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Behavior Resources
Dogs exhibit a wide range of behaviors. Some of them are straightforward, while others are more difficult to interpret. When behavior of dogs is undesirable, there are three levels of consideration:

1) Behaviors within the normal range for the species, age, and breed.

2) Behaviors more difficult or challenging, because they might fall within or just beyond the range of what is considered normal but are particularly intense or difficult to manage. Examples include:
  • ​Mouthing
  • ​Urine marking
  • Mounting
  • Marking​
  • Predation
  • ​Barking
  • Chasing
  • Overactivity
Also in this category might be what could be normal for the breed but unsuitable for the family and home (ie, mismatch). These cases require behavior assessment and counseling to ensure the owners have a realistic understanding of what might be achieved and to implement treatment strategies, including environmental management and behavior modification, to achieve an acceptable level of improvement for both the owners and the pet.

​3) Behaviors that are abnormal or pathologic, as a result of emotional disorders or mental health issues. These may have developed as a result of genetic factors, stressful perinatal environment (prenatal, neonatal), insufficient early socialization, medical conditions affecting brain health and development, or particularly traumatic environmental events. For these pets, the prognosis may be guarded, and owner expectations altered to achieve an acceptable outcome. Treatment generally requires both environmental management and behavioral modification, often in combination with medication (natural products, diet, drugs) to improve underlying pathology and facilitate learning.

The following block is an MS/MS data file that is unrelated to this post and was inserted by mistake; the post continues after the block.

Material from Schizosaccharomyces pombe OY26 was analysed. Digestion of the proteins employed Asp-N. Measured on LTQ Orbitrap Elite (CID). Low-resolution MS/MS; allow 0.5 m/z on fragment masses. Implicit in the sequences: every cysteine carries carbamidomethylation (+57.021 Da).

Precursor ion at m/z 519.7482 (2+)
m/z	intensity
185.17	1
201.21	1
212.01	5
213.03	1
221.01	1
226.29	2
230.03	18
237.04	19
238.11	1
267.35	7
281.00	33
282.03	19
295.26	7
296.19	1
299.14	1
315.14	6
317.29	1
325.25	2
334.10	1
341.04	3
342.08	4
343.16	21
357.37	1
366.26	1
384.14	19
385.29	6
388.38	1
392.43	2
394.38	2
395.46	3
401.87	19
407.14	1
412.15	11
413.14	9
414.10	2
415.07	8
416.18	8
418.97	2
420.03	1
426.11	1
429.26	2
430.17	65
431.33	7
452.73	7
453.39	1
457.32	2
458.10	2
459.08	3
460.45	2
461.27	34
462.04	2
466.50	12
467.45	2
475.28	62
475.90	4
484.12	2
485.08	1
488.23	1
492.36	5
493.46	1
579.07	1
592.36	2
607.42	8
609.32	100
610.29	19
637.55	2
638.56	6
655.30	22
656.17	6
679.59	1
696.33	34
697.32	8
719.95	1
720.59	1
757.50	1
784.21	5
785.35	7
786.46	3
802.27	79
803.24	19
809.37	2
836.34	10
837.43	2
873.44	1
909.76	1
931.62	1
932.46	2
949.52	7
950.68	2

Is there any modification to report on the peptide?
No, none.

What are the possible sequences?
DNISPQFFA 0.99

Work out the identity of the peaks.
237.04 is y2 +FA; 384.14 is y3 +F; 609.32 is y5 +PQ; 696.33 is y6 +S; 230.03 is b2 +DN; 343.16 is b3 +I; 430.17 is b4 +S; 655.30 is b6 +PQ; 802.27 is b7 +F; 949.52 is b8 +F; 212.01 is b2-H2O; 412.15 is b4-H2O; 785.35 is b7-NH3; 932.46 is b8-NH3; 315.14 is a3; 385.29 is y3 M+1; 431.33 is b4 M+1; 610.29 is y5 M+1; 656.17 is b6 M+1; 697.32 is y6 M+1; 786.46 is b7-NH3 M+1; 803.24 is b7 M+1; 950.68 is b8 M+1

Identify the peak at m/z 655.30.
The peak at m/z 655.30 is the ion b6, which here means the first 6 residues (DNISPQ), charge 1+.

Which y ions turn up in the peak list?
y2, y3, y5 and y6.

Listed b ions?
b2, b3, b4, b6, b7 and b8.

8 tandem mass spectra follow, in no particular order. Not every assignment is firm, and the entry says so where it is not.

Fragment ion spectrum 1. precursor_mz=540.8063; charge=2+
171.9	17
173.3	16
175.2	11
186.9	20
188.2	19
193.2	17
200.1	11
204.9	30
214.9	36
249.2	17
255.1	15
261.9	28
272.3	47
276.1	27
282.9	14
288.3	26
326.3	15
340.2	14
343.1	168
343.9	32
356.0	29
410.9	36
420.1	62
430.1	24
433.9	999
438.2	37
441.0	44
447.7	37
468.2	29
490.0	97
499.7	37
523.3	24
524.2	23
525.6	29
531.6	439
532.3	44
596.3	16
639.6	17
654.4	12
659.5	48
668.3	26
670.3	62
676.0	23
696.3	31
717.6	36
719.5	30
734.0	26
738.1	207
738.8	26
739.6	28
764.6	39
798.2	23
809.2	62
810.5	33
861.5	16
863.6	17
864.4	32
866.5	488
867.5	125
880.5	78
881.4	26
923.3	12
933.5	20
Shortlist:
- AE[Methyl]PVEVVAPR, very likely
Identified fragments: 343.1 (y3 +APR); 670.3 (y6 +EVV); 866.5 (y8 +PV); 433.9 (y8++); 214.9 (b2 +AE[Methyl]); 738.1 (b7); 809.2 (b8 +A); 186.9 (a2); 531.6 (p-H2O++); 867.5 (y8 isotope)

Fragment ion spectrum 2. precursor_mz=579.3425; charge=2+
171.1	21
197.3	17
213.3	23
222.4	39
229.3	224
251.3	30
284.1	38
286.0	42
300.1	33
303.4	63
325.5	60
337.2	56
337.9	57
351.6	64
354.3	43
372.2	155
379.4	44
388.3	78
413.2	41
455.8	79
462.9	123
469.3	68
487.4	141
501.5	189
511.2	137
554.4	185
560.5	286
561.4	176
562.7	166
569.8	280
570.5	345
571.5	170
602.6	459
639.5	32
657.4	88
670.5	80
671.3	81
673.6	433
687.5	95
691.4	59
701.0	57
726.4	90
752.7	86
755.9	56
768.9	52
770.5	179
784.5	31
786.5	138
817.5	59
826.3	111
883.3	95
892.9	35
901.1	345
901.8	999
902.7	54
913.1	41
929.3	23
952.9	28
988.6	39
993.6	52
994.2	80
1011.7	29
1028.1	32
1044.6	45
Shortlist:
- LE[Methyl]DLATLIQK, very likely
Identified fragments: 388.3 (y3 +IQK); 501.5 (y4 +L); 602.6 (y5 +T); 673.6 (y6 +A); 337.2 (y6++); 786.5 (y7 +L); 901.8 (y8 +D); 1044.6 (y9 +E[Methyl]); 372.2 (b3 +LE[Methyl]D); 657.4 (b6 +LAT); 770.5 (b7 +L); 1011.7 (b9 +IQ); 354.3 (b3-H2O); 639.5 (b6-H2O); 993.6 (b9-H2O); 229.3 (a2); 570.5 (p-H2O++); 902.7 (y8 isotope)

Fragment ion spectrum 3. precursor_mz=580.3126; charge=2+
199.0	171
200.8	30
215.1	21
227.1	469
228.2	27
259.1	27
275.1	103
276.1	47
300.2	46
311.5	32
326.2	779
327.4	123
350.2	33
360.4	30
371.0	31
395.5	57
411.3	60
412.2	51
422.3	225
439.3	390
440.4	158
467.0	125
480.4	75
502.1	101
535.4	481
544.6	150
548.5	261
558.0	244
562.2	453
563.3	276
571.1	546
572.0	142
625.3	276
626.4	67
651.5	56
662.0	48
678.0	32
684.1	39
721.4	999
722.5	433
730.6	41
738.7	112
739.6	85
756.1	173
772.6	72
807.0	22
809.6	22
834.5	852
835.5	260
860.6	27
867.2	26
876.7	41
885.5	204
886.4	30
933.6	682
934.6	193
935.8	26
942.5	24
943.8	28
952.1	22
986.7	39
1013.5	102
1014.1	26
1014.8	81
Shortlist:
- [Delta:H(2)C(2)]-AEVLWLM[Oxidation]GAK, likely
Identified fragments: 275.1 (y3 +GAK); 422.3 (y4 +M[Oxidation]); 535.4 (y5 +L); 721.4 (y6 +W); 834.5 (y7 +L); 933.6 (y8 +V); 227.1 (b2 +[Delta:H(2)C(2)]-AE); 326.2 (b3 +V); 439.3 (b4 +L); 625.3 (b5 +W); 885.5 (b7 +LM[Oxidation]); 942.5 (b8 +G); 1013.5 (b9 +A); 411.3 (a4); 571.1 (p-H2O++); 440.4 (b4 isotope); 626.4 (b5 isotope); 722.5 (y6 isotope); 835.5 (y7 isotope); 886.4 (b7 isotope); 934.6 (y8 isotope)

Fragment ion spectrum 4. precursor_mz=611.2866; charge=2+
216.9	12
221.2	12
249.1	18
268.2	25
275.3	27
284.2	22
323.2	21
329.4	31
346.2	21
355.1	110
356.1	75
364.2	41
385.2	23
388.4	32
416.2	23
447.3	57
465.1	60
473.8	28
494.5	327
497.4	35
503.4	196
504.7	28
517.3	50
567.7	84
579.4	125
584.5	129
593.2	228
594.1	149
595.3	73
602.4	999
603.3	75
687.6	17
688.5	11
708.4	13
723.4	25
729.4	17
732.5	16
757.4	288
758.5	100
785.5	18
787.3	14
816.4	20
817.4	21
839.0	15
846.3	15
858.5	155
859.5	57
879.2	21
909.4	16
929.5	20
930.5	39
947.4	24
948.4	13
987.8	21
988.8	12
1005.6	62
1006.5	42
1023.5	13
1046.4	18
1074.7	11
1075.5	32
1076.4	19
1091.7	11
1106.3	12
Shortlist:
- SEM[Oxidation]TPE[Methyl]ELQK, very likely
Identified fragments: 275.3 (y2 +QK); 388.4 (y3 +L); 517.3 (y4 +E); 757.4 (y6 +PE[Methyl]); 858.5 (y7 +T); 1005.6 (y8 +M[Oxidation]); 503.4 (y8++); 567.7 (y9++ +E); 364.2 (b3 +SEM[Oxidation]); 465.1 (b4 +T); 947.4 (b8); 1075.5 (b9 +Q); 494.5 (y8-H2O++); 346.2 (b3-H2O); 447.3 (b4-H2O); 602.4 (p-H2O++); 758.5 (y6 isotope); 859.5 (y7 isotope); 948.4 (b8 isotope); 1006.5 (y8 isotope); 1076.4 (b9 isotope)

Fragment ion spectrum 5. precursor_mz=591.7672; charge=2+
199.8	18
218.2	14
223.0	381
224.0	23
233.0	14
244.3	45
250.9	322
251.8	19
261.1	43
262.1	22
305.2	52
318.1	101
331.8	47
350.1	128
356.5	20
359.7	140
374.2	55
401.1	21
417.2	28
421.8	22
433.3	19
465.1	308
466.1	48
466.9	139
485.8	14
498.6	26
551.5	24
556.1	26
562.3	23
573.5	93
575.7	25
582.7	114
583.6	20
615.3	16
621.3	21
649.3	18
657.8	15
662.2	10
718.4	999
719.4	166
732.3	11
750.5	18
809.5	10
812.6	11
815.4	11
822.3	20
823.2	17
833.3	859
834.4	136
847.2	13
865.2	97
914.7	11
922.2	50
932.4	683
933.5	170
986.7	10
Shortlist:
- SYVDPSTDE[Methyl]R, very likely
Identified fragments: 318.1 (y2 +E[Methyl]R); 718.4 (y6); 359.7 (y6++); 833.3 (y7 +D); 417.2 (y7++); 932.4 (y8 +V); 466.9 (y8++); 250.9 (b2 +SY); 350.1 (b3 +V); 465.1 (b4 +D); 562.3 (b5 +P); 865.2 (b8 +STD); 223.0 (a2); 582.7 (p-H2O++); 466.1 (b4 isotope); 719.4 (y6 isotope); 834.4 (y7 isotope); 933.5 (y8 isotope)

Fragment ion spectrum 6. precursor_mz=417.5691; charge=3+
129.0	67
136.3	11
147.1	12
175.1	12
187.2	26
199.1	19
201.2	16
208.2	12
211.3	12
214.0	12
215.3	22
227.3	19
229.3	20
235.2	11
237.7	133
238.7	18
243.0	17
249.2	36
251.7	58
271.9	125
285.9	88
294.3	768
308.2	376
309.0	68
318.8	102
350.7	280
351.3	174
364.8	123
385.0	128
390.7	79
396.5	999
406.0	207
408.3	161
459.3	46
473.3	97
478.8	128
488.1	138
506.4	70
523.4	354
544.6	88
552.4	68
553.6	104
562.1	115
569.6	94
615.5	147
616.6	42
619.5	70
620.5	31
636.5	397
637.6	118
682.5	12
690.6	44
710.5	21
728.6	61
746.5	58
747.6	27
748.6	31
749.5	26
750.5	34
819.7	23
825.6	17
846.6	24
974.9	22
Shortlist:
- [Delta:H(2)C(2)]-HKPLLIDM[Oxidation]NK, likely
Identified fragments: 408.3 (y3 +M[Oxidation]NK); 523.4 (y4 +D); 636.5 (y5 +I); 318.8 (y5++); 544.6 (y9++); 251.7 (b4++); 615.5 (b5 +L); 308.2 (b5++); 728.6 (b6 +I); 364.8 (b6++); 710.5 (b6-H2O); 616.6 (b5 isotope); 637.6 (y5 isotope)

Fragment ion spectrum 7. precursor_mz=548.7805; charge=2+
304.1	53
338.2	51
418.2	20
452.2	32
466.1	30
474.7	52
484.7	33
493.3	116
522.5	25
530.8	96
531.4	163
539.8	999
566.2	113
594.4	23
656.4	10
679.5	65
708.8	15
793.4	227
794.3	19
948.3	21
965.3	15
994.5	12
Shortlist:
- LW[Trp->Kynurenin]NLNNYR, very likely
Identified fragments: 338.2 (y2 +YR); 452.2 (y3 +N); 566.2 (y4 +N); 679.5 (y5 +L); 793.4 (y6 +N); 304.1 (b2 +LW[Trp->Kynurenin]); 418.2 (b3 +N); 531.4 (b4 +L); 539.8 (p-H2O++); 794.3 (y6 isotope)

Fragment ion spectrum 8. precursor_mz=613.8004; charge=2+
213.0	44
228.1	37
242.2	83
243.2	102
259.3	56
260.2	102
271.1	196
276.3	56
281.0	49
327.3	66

Aggression and Reactivity in Dogs

The word aggressive is used to explain a category of behaviors, not an overall state of being or disposition of a dog. Aggressive behaviors are almost always modifiable and/or manageable.

What do you do if your dog is exhibiting aggressive or reactive behaviors? 

Call a professional! 

1) Take your dog to the vet to rule out any medical problems that could be causing your dog's behavior changes. 

2) Contact an animal behaviorist. They’re specially trained experts in the principles of animal behavior and animal learning with a set of science-backed tools, such as behavior modification. They will help identify the cause of your dog’s problem behavior and then create a customized treatment plan, teach you how to carry it out successfully, and follow up with you to help with any headaches you may be experiencing along the way.

(A regular trainer that you will find at most dog training facilities is NOT the same as a behaviorist, so look for the following certifications when looking for a behaviorist: CAAB or CBCC-KA). 


There are some resources we can share for a dog with reactivity behaviors that we recommend looking into:

Your dog depends on you to help them work through fear, trauma, and anxiety.
You are their entire world so you can help them make that world a better place.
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